Why do people in Russia live in places where it's -50°C in the winter?

The Northern Lights, icebreakers and tough people with warm hearts. What compels people to live in remote towns deep in the north of Russia?

"It was -28°C today. It's positively springlike!" 

-Tanika Grigoryeva, Ust-Nera, Yakutia

Tanika lives in Ust-Nera, a settlement with just over 4,000 inhabitants not far from Oymyakon, the coldest inhabited place on Earth, where temperatures in the winter regularly drop to -60°C. She was born in another part of Yakutia but moved here to be with her husband. 

"I can't imagine a different winter—one without high fur boots, fog, snow and fresh cold air," Tanika says.

People living in such harsh climates say you get used to bone-chilling winters as a child. For instance, when the temperature drops below -52° C only primary school pupils can stay at home. For adults, cold weather is no excuse for not showing up at work.

"Yes, we do live in very extreme conditions: When it is -50°C or -60°C outside, you can't go out for a walk, and if you go on a long trip and the car stalls, you can freeze to death right there on the road." 

On the other hand, in winter you can perform tricks like this: 

"The countryside here is very beautiful and the people are kind, straightforward and caring," Tanika says. "In fact, today it was just -28°C and the sun came out. It's positively springlike!"

"I run marathons in -50°C!" 

-Aleksei Pestryakov, Yakutsk

Yakutia is Russia's largest and coldest region. Implausible as it may sound, sports marathons take place even in freezing temperatures of -50°C here. Aleksei Pestryakov from Yakutsk, which with over 280,000 inhabitants is the largest permafrost city, is an amateur athlete who goes running in the winter. And the weather doesn't stop him or others like him.

"Some people like to run in the mountains, and I really enjoy running in extremely low temperatures," he laughs. "For us locals, a temperature of -50°C is quite normal. Perhaps the mere fact of being born here gives us immunity and frost resistance." 

The main thing, he believes, is to dress in multiple layers, and then you'll stay warm.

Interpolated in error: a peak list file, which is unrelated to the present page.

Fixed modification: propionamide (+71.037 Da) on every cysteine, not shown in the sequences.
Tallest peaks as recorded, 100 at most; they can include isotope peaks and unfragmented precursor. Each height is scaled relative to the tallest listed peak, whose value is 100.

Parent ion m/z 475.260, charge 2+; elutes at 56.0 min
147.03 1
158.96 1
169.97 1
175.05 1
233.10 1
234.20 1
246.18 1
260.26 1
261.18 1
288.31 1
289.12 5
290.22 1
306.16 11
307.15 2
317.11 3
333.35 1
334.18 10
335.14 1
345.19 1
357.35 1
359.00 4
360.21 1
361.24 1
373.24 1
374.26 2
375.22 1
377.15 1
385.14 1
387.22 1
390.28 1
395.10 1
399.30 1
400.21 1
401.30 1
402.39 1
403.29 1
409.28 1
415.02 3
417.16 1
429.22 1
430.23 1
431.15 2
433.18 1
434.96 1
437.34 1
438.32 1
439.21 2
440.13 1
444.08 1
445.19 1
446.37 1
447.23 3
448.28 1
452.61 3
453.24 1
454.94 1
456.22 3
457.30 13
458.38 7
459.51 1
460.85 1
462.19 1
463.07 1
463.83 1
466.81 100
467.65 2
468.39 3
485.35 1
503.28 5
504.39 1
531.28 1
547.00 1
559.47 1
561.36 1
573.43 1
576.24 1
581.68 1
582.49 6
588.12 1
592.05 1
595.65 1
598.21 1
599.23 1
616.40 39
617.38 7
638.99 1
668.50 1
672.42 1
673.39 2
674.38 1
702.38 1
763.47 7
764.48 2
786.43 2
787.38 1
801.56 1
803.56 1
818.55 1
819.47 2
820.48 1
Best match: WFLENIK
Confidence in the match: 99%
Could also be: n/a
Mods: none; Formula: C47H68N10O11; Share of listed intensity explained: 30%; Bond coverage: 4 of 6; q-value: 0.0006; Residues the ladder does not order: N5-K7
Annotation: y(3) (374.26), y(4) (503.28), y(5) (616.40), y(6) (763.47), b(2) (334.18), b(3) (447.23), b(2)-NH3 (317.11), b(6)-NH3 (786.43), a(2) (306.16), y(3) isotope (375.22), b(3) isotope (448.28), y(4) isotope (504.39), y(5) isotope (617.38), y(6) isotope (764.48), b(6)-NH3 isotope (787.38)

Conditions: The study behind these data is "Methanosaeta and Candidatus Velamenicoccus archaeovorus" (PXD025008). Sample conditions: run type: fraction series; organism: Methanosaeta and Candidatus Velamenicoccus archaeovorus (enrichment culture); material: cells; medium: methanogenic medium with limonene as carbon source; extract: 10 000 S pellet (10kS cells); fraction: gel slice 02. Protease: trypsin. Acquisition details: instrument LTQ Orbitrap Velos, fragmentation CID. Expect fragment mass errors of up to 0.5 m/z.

“You need high fur boots and a down-padded jacket on top."

In January, Aleksei took part in a marathon at the Pole of Cold in Oymyakon, which was held for the 3rd time. 

"I went there well prepared and properly kitted out and was ready to run even ат -60°C." 

That said, he does admit that he sometimes gets fed up with the frost and wants to go somewhere warm for a while. 

"Last year it was -60°C for a whole month, and it wasn't very pleasant. This year it's been better—at most the temperature has gone down to -54°C." 

"I can see an icebreaker outside my window!" 

-Yekaterina Volobuyeva, Pevek, Chukotka

Pevek, the northernmost town in Russia, is located on the shores of the strait of the same name. In addition to the freezing and protracted winters, local residents have to put up with the added bonus of the "Yuzhak," a very strong southeasterly Arctic wind that quite literally blows you off your feet.

Around 4,500 people live here today, although before the collapse of the Soviet Union that number was closer to 12,000. Its residents mainly work at gold extraction enterprises.

"How pleasant it is to wake up in the morning, to go and look out of the window and, wow, see an icebreaker!” says Yekaterina Volobuyeva. “It brings variety to our polar night and is a happy sight during our winter hibernation." 

She got used to the local weather when she was young and barely blinks at it anymore.

"When the Yuzhak is blowing, we just stock up on food and sit it out until the weather improves."

She says it used to be much colder and that changes in the climate is something you just have to get used to. 

Life in Chukotka is quite unique, of course. 

"Getting to work takes 15-20 minutes on foot, and I have free time to myself when I can walk in the tundra or along the seashore with my dog. It's very soothing," Yekaterina says.

People in the north also have a way of thinking that is quite different from the inhabitants of big cities. Yekaterina describes it as “austere people with a warm heart." 

"A cozy town amid volcanic hills.” 

-Marina Tolmacheva, Bilibino, Chukotka

From here, it is 6,500 km to Moscow and 650 km to Anadyr. And all around is tundra with only a number of small settlements. What’s more, Bilibino is one of Russia's most expensive towns. Food can only be flown in by air, and because of the harsh weather conditions air shipments are not possible every day. For this reason, ordinary cabbage or carrots cost 4-5 times more than in the central part of the country, and bread and meat are twice as expensive. 

In Soviet times, Bilibino was a center of gold extraction and people used to come here from all over the country to make "big money" and enjoy the benefits and allowances that came from living far in the north. In its glory days, more than 15,000 people lived in Bilibino, while today there are around a third as many residents. Life is fairly difficult, not just because of the Arctic climate but also because of how far the town is from civilization. Nevertheless, it is a young town where the average age of its inhabitants is 33.

"I've lived in Bilibino for almost 10 years now," says 24-year-old Marina Tolmacheva. "My father was relocated here for work. And after school I met my husband and decided to settle here." 

Marina opened a cafe that serves burgers, wraps and pizza. She describes life in the northern town in her blog.

"Bilibino is a cozy little town. It is set amid volcanic hills, and we are not troubled by high winds. And the countryside is very beautiful!" she says. "When there is a severe frost you can actually see it—it's like a thick fog. You can observe the Northern Lights from here too."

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